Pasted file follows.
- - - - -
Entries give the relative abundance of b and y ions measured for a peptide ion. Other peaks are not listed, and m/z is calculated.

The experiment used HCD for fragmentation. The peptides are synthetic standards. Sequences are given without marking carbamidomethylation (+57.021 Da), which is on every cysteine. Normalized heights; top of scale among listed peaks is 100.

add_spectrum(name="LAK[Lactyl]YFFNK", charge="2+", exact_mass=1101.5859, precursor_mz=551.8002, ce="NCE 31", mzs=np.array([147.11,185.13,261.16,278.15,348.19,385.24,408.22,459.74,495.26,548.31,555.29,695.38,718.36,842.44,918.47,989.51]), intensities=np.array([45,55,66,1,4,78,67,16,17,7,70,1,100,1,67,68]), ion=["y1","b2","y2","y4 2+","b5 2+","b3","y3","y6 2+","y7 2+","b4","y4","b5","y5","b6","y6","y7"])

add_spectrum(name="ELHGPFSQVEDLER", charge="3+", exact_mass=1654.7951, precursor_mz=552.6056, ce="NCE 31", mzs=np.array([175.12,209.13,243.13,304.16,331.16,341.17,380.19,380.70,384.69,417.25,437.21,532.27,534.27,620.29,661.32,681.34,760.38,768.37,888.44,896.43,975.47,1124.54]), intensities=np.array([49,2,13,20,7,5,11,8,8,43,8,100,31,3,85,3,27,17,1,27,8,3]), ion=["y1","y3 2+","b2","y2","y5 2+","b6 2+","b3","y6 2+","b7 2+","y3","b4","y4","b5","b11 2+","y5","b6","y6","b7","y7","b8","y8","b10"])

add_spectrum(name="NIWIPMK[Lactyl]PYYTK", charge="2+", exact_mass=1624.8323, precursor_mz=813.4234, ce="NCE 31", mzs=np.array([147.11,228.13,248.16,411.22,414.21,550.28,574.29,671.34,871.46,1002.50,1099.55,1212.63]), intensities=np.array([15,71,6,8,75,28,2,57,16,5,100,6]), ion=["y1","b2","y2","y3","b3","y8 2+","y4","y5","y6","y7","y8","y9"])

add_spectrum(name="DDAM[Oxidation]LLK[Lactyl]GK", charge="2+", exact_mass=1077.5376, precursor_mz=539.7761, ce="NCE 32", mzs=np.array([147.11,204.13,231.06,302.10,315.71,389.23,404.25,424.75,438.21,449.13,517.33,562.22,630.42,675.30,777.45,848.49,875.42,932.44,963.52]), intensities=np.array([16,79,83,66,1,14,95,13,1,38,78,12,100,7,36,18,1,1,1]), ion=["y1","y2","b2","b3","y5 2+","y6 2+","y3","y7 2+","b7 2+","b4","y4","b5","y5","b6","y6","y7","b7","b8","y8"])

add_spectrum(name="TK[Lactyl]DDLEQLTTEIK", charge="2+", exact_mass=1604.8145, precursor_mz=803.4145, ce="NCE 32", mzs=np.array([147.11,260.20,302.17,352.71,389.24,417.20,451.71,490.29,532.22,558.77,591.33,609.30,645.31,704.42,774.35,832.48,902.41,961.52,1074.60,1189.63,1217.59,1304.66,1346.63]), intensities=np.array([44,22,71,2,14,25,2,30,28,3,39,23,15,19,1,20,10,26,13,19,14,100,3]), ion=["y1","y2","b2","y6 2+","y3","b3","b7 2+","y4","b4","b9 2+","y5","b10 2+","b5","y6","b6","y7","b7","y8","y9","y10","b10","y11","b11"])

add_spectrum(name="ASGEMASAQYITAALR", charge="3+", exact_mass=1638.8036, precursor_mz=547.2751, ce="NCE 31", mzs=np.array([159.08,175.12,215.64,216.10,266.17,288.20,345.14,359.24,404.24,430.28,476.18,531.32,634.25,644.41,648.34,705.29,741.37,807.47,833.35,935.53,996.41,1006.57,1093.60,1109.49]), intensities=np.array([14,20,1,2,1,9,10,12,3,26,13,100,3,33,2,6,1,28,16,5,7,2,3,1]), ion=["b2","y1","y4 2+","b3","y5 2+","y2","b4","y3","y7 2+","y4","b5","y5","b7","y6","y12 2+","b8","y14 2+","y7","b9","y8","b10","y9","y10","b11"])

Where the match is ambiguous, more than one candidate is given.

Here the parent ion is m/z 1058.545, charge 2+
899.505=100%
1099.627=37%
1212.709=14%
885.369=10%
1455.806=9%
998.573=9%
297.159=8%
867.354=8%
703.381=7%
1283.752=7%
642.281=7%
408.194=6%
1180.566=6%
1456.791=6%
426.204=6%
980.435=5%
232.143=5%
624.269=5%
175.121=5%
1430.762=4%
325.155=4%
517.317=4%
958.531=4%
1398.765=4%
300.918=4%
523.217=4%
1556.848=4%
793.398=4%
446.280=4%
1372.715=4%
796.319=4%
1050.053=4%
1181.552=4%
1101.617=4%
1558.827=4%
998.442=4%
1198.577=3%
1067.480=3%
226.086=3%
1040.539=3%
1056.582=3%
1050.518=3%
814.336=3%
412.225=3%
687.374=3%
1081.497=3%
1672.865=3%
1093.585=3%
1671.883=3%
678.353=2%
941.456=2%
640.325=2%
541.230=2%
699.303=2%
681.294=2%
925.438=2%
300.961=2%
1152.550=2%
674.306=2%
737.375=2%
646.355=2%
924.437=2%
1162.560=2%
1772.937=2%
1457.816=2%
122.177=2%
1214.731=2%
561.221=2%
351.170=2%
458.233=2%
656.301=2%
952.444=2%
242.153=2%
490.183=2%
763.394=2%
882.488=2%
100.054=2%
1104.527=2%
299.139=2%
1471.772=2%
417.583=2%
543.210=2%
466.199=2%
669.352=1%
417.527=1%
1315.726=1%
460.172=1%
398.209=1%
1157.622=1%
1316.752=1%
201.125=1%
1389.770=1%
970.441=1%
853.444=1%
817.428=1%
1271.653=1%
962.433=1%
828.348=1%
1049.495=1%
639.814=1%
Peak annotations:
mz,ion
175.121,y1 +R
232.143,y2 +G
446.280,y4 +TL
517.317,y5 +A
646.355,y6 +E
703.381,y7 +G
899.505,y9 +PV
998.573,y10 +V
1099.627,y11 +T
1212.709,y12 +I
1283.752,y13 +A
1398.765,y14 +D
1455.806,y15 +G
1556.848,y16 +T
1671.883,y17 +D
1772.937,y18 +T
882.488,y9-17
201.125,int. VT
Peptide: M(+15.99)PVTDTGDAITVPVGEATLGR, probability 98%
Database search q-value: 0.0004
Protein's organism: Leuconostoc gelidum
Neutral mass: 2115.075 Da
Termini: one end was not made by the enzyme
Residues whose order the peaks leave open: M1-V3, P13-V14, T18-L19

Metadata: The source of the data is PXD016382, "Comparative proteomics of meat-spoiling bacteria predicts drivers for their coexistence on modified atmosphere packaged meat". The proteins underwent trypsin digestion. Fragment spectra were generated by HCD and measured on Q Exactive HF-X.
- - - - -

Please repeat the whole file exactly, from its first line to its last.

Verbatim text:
Entries give the relative abundance of b and y ions measured for a peptide ion. Other peaks are not listed, and m/z is calculated.

The experiment used HCD for fragmentation. The peptides are synthetic standards. Sequences are given without marking carbamidomethylation (+57.021 Da), which is on every cysteine. Normalized heights; top of scale among listed peaks is 100.

add_spectrum(name="LAK[Lactyl]YFFNK", charge="2+", exact_mass=1101.5859, precursor_mz=551.8002, ce="NCE 31", mzs=np.array([147.11,185.13,261.16,278.15,348.19,385.24,408.22,459.74,495.26,548.31,555.29,695.38,718.36,842.44,918.47,989.51]), intensities=np.array([45,55,66,1,4,78,67,16,17,7,70,1,100,1,67,68]), ion=["y1","b2","y2","y4 2+","b5 2+","b3","y3","y6 2+","y7 2+","b4","y4","b5","y5","b6","y6","y7"])

add_spectrum(name="ELHGPFSQVEDLER", charge="3+", exact_mass=1654.7951, precursor_mz=552.6056, ce="NCE 31", mzs=np.array([175.12,209.13,243.13,304.16,331.16,341.17,380.19,380.70,384.69,417.25,437.21,532.27,534.27,620.29,661.32,681.34,760.38,768.37,888.44,896.43,975.47,1124.54]), intensities=np.array([49,2,13,20,7,5,11,8,8,43,8,100,31,3,85,3,27,17,1,27,8,3]), ion=["y1","y3 2+","b2","y2","y5 2+","b6 2+","b3","y6 2+","b7 2+","y3","b4","y4","b5","b11 2+","y5","b6","y6","b7","y7","b8","y8","b10"])

add_spectrum(name="NIWIPMK[Lactyl]PYYTK", charge="2+", exact_mass=1624.8323, precursor_mz=813.4234, ce="NCE 31", mzs=np.array([147.11,228.13,248.16,411.22,414.21,550.28,574.29,671.34,871.46,1002.50,1099.55,1212.63]), intensities=np.array([15,71,6,8,75,28,2,57,16,5,100,6]), ion=["y1","b2","y2","y3","b3","y8 2+","y4","y5","y6","y7","y8","y9"])

add_spectrum(name="DDAM[Oxidation]LLK[Lactyl]GK", charge="2+", exact_mass=1077.5376, precursor_mz=539.7761, ce="NCE 32", mzs=np.array([147.11,204.13,231.06,302.10,315.71,389.23,404.25,424.75,438.21,449.13,517.33,562.22,630.42,675.30,777.45,848.49,875.42,932.44,963.52]), intensities=np.array([16,79,83,66,1,14,95,13,1,38,78,12,100,7,36,18,1,1,1]), ion=["y1","y2","b2","b3","y5 2+","y6 2+","y3","y7 2+","b7 2+","b4","y4","b5","y5","b6","y6","y7","b7","b8","y8"])

add_spectrum(name="TK[Lactyl]DDLEQLTTEIK", charge="2+", exact_mass=1604.8145, precursor_mz=803.4145, ce="NCE 32", mzs=np.array([147.11,260.20,302.17,352.71,389.24,417.20,451.71,490.29,532.22,558.77,591.33,609.30,645.31,704.42,774.35,832.48,902.41,961.52,1074.60,1189.63,1217.59,1304.66,1346.63]), intensities=np.array([44,22,71,2,14,25,2,30,28,3,39,23,15,19,1,20,10,26,13,19,14,100,3]), ion=["y1","y2","b2","y6 2+","y3","b3","b7 2+","y4","b4","b9 2+","y5","b10 2+","b5","y6","b6","y7","b7","y8","y9","y10","b10","y11","b11"])

add_spectrum(name="ASGEMASAQYITAALR", charge="3+", exact_mass=1638.8036, precursor_mz=547.2751, ce="NCE 31", mzs=np.array([159.08,175.12,215.64,216.10,266.17,288.20,345.14,359.24,404.24,430.28,476.18,531.32,634.25,644.41,648.34,705.29,741.37,807.47,833.35,935.53,996.41,1006.57,1093.60,1109.49]), intensities=np.array([14,20,1,2,1,9,10,12,3,26,13,100,3,33,2,6,1,28,16,5,7,2,3,1]), ion=["b2","y1","y4 2+","b3","y5 2+","y2","b4","y3","y7 2+","y4","b5","y5","b7","y6","y12 2+","b8","y14 2+","y7","b9","y8","b10","y9","y10","b11"])

Where the match is ambiguous, more than one candidate is given.

Here the parent ion is m/z 1058.545, charge 2+
899.505=100%
1099.627=37%
1212.709=14%
885.369=10%
1455.806=9%
998.573=9%
297.159=8%
867.354=8%
703.381=7%
1283.752=7%
642.281=7%
408.194=6%
1180.566=6%
1456.791=6%
426.204=6%
980.435=5%
232.143=5%
624.269=5%
175.121=5%
1430.762=4%
325.155=4%
517.317=4%
958.531=4%
1398.765=4%
300.918=4%
523.217=4%
1556.848=4%
793.398=4%
446.280=4%
1372.715=4%
796.319=4%
1050.053=4%
1181.552=4%
1101.617=4%
1558.827=4%
998.442=4%
1198.577=3%
1067.480=3%
226.086=3%
1040.539=3%
1056.582=3%
1050.518=3%
814.336=3%
412.225=3%
687.374=3%
1081.497=3%
1672.865=3%
1093.585=3%
1671.883=3%
678.353=2%
941.456=2%
640.325=2%
541.230=2%
699.303=2%
681.294=2%
925.438=2%
300.961=2%
1152.550=2%
674.306=2%
737.375=2%
646.355=2%
924.437=2%
1162.560=2%
1772.937=2%
1457.816=2%
122.177=2%
1214.731=2%
561.221=2%
351.170=2%
458.233=2%
656.301=2%
952.444=2%
242.153=2%
490.183=2%
763.394=2%
882.488=2%
100.054=2%
1104.527=2%
299.139=2%
1471.772=2%
417.583=2%
543.210=2%
466.199=2%
669.352=1%
417.527=1%
1315.726=1%
460.172=1%
398.209=1%
1157.622=1%
1316.752=1%
201.125=1%
1389.770=1%
970.441=1%
853.444=1%
817.428=1%
1271.653=1%
962.433=1%
828.348=1%
1049.495=1%
639.814=1%
Peak annotations:
mz,ion
175.121,y1 +R
232.143,y2 +G
446.280,y4 +TL
517.317,y5 +A
646.355,y6 +E
703.381,y7 +G
899.505,y9 +PV
998.573,y10 +V
1099.627,y11 +T
1212.709,y12 +I
1283.752,y13 +A
1398.765,y14 +D
1455.806,y15 +G
1556.848,y16 +T
1671.883,y17 +D
1772.937,y18 +T
882.488,y9-17
201.125,int. VT
Peptide: M(+15.99)PVTDTGDAITVPVGEATLGR, probability 98%
Database search q-value: 0.0004
Protein's organism: Leuconostoc gelidum
Neutral mass: 2115.075 Da
Termini: one end was not made by the enzyme
Residues whose order the peaks leave open: M1-V3, P13-V14, T18-L19

Metadata: The source of the data is PXD016382, "Comparative proteomics of meat-spoiling bacteria predicts drivers for their coexistence on modified atmosphere packaged meat". The proteins underwent trypsin digestion. Fragment spectra were generated by HCD and measured on Q Exactive HF-X.